US will go broke with the collapse of the dollar.

Discussion in 'Economics' started by zdreg, Mar 10, 2012.

purchasing dollar drops 30%+ from current levels

  1. within 1 year

    0 vote(s)
  2. within 2 years

    5 vote(s)
  3. within 5+ years

    1 vote(s)
  4. dollar appreciates from current level for the next 5 years

    7 vote(s)
  1. zdreg


    Has the US reached the tipping pt. or can the can be kicked down the road.

    ***the poll should read purchasing power of the dollar.

    March 10, 2012
    Deficits Push N.Y. Cities and Counties to Desperation

    ALBANY — It was not a good week for New York’s cities and counties.

    On Monday, Rockland County sent a delegation to Albany to ask for the authority to close its widening budget deficit by issuing bonds backed by a sales tax increase.

    On Tuesday, Suffolk County, one of the largest counties outside New York City, projected a $530 million deficit over a three-year period and declared a financial emergency. Its Long Island neighbor, Nassau County, is already so troubled that a state oversight board seized control of its finances last year.

    And the city of Yonkers said its finances were in such dire straits that it had drafted Richard Ravitch, the former lieutenant governor, to help chart a way out.

    Even as there are glimmers of a national economic recovery, cities and counties increasingly find themselves in the middle of a financial crisis. The problems are spreading as municipalities face a toxic mix of stresses that has been brewing for years, including soaring pension, Medicaid and retiree health care costs. And many have exhausted creative accounting maneuvers and one-time spending cuts or revenue-raisers to bail themselves out.

    The problem has national echoes: Stockton, Calif., a city of almost 300,000, is teetering on the verge of bankruptcy. Jefferson County, Ala., made the biggest Chapter 9 bankruptcy filing in history in November and stopped paying its bondholders. In Rhode Island, the city of Central Falls declared bankruptcy last year, and the mayor of Providence, the state capital, has said his city is at risk as its money runs out.

    New York City’s annual pension contributions have increased to $8 billion from $1.5 billion over the past decade.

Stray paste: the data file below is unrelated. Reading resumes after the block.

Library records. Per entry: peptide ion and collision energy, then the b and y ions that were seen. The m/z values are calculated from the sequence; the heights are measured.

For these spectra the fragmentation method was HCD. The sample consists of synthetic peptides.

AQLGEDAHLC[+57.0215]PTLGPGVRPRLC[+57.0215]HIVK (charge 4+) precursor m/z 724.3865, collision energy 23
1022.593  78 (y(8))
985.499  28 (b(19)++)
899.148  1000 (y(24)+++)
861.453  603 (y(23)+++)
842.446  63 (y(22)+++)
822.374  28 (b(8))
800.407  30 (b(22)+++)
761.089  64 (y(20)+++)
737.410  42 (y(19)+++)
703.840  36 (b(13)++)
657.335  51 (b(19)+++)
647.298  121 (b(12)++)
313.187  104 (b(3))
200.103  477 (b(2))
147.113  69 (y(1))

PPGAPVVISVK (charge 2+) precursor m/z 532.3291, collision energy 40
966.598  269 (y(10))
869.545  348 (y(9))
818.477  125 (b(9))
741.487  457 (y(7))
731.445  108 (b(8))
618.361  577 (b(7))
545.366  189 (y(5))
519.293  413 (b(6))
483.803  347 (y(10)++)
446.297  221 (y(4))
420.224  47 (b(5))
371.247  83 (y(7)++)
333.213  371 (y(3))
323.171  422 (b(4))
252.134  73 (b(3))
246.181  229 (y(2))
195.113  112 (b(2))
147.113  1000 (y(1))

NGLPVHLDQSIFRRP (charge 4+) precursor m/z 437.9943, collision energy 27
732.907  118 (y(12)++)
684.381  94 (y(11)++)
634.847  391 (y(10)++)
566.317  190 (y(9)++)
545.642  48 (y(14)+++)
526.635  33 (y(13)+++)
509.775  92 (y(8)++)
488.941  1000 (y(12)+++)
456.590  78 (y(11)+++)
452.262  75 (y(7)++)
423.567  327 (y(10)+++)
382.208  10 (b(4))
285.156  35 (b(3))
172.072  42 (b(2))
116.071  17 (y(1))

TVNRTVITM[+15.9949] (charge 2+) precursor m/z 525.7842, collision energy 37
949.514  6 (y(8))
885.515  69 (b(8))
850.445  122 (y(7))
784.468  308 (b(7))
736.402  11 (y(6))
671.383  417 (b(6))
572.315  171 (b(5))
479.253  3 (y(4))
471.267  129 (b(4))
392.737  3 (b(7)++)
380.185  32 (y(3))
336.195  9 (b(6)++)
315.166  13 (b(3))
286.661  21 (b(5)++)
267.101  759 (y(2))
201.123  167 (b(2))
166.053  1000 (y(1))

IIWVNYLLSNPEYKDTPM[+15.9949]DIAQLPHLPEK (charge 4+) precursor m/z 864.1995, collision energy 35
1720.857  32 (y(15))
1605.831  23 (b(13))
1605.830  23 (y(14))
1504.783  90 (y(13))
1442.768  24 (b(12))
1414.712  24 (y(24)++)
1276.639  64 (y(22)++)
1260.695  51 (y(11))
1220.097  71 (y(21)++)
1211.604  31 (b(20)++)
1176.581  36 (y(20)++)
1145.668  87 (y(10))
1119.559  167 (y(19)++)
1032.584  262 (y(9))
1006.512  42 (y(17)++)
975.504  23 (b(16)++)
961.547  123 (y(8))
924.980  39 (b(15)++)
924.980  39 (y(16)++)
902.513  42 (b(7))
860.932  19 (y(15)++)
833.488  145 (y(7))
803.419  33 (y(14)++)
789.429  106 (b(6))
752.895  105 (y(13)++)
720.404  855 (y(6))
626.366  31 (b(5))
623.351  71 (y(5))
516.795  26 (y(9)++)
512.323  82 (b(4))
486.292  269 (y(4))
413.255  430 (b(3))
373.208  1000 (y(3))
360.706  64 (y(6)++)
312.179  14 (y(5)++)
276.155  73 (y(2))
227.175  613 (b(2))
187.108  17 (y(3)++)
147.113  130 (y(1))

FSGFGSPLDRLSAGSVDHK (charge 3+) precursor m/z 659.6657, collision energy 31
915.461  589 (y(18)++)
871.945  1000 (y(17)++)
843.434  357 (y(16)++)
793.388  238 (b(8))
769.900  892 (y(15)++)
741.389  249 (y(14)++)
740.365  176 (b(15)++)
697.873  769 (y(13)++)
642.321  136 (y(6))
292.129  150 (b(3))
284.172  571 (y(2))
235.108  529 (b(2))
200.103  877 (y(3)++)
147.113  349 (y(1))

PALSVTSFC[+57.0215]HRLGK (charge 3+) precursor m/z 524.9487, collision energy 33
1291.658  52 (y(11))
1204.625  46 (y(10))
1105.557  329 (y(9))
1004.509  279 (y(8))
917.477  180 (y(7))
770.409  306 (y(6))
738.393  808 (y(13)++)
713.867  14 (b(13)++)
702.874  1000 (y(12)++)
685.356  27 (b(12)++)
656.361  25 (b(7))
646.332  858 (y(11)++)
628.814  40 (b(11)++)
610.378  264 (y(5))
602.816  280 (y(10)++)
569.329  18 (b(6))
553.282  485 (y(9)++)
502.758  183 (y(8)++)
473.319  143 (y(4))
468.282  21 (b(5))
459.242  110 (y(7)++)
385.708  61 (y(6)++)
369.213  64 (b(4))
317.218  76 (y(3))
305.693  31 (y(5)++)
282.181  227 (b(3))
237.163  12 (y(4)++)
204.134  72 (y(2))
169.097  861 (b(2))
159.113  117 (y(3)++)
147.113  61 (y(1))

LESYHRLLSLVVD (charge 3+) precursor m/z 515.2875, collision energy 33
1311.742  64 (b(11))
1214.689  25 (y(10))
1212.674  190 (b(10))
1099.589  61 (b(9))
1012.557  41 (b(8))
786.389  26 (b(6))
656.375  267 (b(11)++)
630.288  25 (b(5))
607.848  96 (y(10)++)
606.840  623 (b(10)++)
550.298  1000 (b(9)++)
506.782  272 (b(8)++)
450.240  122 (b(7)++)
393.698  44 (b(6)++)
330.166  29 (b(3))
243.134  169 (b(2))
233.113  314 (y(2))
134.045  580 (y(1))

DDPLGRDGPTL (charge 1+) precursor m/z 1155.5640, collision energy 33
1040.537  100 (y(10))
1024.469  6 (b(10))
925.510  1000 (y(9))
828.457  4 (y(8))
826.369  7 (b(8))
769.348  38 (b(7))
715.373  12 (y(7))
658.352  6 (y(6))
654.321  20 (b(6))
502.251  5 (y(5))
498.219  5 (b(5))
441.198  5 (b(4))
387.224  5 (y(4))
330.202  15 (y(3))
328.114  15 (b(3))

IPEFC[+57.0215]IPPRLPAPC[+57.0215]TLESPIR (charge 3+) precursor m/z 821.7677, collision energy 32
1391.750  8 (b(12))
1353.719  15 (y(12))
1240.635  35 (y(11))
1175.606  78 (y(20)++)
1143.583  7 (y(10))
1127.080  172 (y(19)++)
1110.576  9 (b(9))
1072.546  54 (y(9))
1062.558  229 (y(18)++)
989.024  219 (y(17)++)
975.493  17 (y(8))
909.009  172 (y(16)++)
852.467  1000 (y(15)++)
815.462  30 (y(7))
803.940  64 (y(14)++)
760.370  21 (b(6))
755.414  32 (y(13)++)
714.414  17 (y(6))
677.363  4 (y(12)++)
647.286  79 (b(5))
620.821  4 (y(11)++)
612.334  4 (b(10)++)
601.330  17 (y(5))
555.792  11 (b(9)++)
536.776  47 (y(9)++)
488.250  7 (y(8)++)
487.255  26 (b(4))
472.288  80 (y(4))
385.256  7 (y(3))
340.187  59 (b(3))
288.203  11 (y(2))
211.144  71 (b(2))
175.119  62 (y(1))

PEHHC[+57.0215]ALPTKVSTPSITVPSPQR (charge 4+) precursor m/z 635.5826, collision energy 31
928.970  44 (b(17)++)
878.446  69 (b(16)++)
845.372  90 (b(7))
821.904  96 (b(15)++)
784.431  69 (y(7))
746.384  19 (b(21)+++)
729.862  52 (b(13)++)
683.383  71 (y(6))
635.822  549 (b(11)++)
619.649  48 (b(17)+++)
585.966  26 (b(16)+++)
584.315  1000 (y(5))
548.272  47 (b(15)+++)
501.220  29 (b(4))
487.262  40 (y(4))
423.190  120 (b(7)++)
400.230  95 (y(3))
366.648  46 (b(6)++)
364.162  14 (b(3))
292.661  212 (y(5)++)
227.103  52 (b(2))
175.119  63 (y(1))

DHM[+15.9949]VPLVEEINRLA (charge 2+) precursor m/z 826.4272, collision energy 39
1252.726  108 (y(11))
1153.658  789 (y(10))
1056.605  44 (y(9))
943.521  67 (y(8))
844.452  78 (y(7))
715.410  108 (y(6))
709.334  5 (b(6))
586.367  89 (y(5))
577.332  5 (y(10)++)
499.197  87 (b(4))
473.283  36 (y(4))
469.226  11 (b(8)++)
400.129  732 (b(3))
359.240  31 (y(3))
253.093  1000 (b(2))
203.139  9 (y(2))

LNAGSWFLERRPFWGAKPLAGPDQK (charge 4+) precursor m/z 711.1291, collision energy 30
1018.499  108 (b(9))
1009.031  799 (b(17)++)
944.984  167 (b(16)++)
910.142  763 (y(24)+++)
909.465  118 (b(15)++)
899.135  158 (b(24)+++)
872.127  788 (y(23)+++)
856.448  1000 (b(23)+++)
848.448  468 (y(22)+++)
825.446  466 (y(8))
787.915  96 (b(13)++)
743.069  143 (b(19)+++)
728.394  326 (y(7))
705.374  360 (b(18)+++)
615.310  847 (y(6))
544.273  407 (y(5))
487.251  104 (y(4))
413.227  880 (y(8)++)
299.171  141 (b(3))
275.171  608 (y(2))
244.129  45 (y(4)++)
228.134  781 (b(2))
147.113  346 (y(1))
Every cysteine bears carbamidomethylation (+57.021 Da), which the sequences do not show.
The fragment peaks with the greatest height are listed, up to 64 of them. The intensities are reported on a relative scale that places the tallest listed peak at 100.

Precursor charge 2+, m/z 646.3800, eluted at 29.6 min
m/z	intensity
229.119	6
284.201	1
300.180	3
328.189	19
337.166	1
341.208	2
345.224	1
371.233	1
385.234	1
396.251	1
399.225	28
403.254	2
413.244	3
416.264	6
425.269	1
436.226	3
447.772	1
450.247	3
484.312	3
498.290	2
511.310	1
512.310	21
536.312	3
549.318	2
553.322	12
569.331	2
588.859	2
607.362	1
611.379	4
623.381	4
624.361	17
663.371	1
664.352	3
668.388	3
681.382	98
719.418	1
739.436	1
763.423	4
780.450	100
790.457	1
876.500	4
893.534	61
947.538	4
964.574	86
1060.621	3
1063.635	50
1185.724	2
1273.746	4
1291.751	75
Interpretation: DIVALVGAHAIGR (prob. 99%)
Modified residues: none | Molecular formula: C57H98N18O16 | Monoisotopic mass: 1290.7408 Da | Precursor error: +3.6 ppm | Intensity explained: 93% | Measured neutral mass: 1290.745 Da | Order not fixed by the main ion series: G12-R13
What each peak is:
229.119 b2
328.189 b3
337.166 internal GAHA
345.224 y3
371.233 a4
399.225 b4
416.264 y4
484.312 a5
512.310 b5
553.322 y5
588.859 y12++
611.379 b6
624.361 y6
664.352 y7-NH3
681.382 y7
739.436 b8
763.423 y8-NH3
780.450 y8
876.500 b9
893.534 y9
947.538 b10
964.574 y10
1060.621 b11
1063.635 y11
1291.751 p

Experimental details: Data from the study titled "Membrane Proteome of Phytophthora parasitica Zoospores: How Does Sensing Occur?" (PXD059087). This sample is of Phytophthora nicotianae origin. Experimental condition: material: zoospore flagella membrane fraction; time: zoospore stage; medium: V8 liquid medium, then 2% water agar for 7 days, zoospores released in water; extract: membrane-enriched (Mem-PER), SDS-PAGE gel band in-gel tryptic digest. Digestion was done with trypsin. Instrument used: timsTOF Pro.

“We really are up against it,” Mayor Michael R. Bloomberg said during a recent trip to Albany, urging the state to reduce pension benefits for future public employees. In a radio interview on Friday, Mr. Bloomberg noted the spreading financial woes of local governments, saying, “Towns and counties across the state are starting to have to make the real choices — fewer cops, fewer firefighters, slower ambulance response, less teachers in front of the classroom.”

    And Thomas S. Richards, the mayor of Rochester, recently described a grim situation facing New York’s cities in testimony to the State Legislature, saying, “I fear that Rochester and other upstate cities are approaching the point of financial failure and an inevitable financial control board — as is the case in Buffalo — unless something is done now.”

    The concerns of municipal officials are validated by the ratings agency Moody’s, which downgraded the debt of Rockland County and Utica last month, and Yonkers and Long Beach last year. New York is hardly alone, and certainly not the worst; for four straight years, Moody’s has had a negative outlook for the country’s local governments. And the problems are likely to persist.

    “We expect that the pressure from fixed expenditures, and pensions in particular, will continue to be a strain,” said Geordie Thompson, a Moody’s analyst. “This is where the budgetary tradeoffs will continue to be difficult. There will have to be tradeoffs that will have to be made to make those payments.”

    Pension costs are a particular problem. The stock market collapse of 2008 decimated public pension fund investments, and municipalities are now being asked for greater contributions to make up for the losses. The impact has been drastic: Three percent of New York property tax collections were used to pay pension costs in 2001; by 2015, pension costs are expected to eat up 35 percent of property tax collections.

    Falling property values have also affected cities and towns because lower assessments hurt property tax collections.